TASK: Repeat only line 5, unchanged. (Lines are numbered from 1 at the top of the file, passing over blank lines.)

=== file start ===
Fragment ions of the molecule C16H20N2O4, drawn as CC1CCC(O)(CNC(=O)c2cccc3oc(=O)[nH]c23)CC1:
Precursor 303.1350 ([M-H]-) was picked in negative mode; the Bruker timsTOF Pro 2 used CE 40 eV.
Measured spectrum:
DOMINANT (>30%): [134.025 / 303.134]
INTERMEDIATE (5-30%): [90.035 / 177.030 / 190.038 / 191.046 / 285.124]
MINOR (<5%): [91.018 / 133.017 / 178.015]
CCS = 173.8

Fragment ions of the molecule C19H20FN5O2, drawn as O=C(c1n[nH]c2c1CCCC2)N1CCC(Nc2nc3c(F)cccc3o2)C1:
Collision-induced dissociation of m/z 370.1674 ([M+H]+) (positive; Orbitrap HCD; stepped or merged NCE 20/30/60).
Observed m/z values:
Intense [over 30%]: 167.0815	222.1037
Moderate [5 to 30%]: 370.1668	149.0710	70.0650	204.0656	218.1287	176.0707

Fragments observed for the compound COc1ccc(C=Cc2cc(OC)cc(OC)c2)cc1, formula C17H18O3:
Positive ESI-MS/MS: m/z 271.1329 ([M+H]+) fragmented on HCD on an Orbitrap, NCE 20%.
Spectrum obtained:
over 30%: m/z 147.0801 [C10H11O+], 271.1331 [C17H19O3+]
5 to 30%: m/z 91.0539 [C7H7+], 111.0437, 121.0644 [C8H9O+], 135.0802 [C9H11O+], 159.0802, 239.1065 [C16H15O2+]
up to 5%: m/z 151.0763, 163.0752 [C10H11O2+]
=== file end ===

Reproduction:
INTERMEDIATE (5-30%): [90.035 / 177.030 / 190.038 / 191.046 / 285.124]